(Image credit: Future)

It's important to note that scores on Cinebench 2024 scores are way lower than Cinebench R23. The older test often returns numbers in the thousands or even in the 15,000 range. However, according to Cinebench 2024's results database, an Apple M1 Ultra CPU scored 1,625 and a Core i7-1289P-powered laptop returned 433. With that scale in mind, it kind of makes sense that a Core Ultra 7 laptop and a Snapdragon laptop would be between those two other systems.

  • Its appears that the gaming performance is not very good right now. Hope it get better with time. There are more reviews incoming as well.
    Gaming performance is certainly the biggest weak point at the moment and this is where we had the most problems. Basically, it is not easy for users to find out whether there really is a native version or whether the game is emulated.

    We were not able to carry out all of our standard tests because there were some problems. On the one hand, there were image errors at higher details (e.g. Total War Pharaoh) or crashes (e.g. X-Plane, Shadow of the Tomb Raider), but many titles simply did not start at all. These include, for example, F1 23, F1 24, Prince of Persia: The Los Crown or Far Cry 5. In Cyberpunk 2077, the game also occasionally crashed. We will be testing more titles in the next few days.

    The Qualcomm chip supports what is known as automatic super resolution. Basically, the game is upscaled with AI support, so you can select a lower resolution, theoretically without any graphical loss. We will also be testing this in the next few days.

    The gaming performance falls behind the other iGPUs and in general it must be said that the Snapdragon laptops are only suitable for gaming to a very limited extent.
  • I guess more reviews are gonna come at a later date.


    But here are some of them:

  • 35below0
    Shat's with jews and concentration camps in the cocreator article?? Couldn't think of something else controversial that isn't playing with genocide?
    Like images of a certain Prophet for example? Or you know, that old classic hard core photography of the human form.

    Actually, i better not give any ideas

    Actually, actually, now i'm wondering whether it could draw a censored protest in China, since all possible sources of information are supressed? Or back to the prophet again, because how would one know what he looks like?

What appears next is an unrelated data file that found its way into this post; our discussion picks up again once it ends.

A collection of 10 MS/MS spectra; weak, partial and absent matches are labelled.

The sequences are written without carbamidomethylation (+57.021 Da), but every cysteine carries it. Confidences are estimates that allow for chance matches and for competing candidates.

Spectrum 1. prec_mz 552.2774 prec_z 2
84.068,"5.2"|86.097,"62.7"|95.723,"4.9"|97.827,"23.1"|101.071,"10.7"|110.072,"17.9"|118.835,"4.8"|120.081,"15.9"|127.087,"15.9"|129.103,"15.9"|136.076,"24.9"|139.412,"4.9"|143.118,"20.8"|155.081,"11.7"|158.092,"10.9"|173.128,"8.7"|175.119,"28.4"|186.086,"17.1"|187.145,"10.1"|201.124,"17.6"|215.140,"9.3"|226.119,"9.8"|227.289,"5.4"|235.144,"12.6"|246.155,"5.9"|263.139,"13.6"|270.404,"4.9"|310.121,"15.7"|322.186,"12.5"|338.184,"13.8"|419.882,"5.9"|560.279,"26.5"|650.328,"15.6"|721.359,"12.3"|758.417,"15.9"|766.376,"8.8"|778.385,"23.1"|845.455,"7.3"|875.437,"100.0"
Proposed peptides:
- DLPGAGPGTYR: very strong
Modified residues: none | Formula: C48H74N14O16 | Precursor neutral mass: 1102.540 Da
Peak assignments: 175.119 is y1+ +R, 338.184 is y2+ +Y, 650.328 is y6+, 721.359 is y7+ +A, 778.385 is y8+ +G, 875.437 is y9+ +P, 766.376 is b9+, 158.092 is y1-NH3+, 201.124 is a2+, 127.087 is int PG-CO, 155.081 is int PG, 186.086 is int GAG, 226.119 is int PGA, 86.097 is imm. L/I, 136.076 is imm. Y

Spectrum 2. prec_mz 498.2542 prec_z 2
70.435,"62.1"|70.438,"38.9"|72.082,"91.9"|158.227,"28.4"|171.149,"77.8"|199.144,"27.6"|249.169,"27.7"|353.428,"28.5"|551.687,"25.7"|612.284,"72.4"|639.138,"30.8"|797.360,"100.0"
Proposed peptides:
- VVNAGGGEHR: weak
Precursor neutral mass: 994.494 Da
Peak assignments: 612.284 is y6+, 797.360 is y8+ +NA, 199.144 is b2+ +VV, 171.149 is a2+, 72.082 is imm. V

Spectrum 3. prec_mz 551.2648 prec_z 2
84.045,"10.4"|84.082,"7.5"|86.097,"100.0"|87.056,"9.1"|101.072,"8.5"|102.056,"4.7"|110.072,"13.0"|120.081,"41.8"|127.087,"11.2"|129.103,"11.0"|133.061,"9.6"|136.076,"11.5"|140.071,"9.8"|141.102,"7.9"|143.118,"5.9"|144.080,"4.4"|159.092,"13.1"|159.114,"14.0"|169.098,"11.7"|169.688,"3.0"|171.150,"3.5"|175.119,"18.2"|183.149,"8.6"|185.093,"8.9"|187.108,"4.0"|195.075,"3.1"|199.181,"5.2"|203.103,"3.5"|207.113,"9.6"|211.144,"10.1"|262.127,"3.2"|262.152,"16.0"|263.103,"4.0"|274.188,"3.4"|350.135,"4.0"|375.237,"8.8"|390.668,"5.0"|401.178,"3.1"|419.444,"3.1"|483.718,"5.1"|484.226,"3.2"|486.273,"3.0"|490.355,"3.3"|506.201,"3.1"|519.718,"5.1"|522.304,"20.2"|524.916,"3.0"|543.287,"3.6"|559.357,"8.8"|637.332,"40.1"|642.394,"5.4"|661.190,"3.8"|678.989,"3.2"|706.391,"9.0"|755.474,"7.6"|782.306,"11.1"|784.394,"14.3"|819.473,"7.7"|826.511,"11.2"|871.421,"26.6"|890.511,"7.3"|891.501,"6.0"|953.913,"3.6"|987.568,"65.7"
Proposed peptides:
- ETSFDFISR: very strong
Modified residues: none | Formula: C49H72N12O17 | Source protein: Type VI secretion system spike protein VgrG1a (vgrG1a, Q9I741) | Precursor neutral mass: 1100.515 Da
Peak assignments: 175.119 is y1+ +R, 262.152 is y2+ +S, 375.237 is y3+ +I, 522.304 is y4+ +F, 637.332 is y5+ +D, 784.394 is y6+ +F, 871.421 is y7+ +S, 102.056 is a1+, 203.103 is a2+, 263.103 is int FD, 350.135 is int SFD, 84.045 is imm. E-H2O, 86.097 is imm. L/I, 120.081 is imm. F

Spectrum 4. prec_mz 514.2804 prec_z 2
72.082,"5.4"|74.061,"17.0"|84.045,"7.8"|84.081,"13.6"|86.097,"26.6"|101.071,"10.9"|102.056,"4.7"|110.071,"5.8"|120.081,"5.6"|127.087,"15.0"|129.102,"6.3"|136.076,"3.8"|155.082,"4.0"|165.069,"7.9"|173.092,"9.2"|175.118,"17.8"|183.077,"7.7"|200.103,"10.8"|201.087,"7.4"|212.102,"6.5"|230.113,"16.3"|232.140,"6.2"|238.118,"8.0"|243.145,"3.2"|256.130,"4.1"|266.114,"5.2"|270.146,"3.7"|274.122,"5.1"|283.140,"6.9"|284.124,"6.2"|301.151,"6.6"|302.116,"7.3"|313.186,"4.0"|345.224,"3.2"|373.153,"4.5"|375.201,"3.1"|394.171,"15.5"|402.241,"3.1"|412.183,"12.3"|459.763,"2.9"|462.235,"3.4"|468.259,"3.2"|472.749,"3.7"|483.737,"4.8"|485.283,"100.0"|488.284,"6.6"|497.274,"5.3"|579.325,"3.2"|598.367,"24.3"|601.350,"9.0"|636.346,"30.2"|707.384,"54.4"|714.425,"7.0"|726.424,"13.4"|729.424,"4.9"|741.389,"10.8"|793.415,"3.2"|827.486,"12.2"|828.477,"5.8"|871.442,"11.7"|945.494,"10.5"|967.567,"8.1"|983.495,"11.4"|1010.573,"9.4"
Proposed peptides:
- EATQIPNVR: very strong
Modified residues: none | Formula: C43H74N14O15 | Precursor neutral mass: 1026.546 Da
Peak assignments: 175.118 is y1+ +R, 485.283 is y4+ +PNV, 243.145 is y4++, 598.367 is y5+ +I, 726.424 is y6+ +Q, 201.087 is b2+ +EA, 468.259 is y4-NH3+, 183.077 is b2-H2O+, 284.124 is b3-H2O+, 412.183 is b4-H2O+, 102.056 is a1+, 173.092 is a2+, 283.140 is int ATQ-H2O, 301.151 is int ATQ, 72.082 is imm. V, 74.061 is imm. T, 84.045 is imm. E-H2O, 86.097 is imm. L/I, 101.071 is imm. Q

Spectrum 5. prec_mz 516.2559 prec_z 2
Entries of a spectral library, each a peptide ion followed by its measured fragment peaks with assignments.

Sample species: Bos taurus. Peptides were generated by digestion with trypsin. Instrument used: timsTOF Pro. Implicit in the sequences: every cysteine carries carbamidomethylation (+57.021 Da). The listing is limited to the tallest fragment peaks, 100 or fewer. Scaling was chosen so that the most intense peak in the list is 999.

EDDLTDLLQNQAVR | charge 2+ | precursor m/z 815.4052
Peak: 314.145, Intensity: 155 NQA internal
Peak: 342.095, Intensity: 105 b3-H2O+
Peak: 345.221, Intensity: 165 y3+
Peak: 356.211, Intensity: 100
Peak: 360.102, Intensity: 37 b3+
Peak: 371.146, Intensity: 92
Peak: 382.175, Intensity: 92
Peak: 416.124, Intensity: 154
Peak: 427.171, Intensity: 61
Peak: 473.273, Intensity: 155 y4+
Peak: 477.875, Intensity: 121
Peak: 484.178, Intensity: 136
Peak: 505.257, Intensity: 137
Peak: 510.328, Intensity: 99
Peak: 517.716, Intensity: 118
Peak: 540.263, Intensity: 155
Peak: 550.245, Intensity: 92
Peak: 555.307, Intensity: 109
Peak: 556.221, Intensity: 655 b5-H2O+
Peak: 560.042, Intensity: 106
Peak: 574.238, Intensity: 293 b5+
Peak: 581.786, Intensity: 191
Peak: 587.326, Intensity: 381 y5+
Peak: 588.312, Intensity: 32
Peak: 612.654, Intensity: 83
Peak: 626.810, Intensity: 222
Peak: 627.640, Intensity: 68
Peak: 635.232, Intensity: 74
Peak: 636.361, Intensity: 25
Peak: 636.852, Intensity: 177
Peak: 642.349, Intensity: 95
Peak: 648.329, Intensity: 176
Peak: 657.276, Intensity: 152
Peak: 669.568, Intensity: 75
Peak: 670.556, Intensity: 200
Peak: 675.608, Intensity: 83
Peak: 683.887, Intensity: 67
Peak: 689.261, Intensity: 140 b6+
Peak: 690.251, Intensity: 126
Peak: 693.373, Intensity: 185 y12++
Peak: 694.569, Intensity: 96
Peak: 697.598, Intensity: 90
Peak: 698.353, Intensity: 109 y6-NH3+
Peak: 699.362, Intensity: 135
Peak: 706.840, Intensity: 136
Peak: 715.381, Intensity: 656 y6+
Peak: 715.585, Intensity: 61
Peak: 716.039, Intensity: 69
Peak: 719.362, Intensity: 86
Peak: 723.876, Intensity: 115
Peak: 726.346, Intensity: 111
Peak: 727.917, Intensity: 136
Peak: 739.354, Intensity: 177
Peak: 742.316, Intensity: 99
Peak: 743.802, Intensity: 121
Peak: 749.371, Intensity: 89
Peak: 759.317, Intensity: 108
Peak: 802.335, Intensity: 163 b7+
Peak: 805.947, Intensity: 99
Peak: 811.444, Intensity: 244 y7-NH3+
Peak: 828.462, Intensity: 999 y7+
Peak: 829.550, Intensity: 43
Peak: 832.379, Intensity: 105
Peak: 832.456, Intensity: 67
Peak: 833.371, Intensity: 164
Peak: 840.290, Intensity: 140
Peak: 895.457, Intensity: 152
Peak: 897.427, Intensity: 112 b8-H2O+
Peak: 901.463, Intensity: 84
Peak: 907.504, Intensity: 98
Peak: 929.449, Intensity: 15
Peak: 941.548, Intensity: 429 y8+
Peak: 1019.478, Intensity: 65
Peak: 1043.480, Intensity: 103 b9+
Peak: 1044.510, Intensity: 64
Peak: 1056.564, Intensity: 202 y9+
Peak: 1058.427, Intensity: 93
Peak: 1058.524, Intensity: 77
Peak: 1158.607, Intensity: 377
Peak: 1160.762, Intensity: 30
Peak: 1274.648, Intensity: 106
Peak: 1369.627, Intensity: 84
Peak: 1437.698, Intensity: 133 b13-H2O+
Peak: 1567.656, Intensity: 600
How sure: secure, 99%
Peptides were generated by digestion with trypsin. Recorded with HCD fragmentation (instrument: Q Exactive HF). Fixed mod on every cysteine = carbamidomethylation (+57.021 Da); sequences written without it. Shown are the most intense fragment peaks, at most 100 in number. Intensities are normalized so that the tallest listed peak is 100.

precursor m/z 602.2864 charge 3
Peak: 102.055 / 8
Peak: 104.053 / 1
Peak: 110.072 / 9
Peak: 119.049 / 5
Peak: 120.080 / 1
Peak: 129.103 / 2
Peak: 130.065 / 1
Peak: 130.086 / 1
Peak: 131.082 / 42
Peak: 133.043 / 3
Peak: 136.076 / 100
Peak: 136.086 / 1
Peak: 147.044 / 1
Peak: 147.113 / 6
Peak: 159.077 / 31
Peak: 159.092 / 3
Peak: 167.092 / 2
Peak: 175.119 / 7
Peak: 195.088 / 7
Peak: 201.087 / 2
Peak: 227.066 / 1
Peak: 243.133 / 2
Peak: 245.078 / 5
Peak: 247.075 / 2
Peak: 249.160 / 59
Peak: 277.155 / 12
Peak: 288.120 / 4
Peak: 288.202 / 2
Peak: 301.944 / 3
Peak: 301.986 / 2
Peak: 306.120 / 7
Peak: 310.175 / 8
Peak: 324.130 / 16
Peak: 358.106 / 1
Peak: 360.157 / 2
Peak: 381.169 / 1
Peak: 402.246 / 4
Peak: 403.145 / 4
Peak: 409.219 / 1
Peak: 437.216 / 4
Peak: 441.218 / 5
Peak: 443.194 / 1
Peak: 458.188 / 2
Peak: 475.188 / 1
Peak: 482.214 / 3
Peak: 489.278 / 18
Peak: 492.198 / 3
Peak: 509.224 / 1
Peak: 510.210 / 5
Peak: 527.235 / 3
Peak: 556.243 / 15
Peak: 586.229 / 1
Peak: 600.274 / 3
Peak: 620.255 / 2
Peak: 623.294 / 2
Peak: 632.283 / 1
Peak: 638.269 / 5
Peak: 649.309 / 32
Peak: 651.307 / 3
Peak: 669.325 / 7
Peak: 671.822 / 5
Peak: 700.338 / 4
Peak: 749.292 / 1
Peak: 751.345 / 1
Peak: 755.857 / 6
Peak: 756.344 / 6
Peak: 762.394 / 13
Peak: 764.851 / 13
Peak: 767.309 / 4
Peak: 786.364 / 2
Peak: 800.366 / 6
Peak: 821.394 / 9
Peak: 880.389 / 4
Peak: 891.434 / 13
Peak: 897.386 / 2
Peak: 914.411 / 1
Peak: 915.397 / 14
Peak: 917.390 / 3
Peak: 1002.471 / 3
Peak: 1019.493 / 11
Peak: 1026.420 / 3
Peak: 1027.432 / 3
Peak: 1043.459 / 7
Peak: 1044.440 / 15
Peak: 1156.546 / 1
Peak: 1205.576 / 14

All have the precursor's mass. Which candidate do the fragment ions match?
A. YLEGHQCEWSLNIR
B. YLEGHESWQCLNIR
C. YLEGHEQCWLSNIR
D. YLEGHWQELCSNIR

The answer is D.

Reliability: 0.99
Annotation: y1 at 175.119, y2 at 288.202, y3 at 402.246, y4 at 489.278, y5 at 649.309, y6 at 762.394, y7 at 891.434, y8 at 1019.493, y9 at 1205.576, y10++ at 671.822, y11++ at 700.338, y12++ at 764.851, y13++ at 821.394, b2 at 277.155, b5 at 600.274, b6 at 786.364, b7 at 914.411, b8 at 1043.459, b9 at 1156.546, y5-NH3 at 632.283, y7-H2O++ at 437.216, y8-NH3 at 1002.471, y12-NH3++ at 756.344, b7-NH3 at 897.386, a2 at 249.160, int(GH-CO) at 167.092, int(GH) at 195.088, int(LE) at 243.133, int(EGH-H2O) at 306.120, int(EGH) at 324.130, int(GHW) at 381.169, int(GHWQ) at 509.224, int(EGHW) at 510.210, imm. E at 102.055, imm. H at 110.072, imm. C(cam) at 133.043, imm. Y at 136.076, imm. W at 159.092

Or something useful, like a pallete swap that is colorblind friendly. Maybe that one would be easy, maybe not.
  • I guess the battery life seems to be the strongest factor for these Snapdragon X CPU Laptops. But it's frustrating to know that "Cocreator" won't work without an Internet connection.

    "So we're in the middle of setting up our Surface Laptop 15-inch with Snapdragon Elite X CPU and it is taking . . . forever."

    Any luck or progress yet ?
  • Notton
    Where are the naysayers that were out in droves in this thread?
  • Alvar "Miles" Udell
    Painful Reminder: Windows 11 is Full of Ads

    Friendly reminder: They're easily disabled.
  • vijosef
    This link is broken on the page, and there is no link to here
  • KnightShadey
    Metal Messiah. said:
    Its appears that the gaming performance is not very good right now. Hope it get better with time. There are more reviews incoming as well.

    The disappointing thing is that NB didn't test it against more U series laptops. All the intel's are H series, which is fine if your only metric is price not efficient.
    Price will change over time, but even a i7 150U would've been better than a 155H for comparison for this type of laptop.

    Looks like they have no 150U nor 120U in their benchmark history, but if you manually compare results to the nearby Ci7 1365U, it looks to be very similar in performance, beating it in tests like Blender 727s vs 545s. Unfortunately many of the other tests are not compatible for comparison.
    In comparison to its segment, looks 'OK', not bad, but not as impressive as hyped.
  • Kondamin
    What options did you pick when doing the handbreak test?
  • mikeztm
    The single core performance is slower than an M2!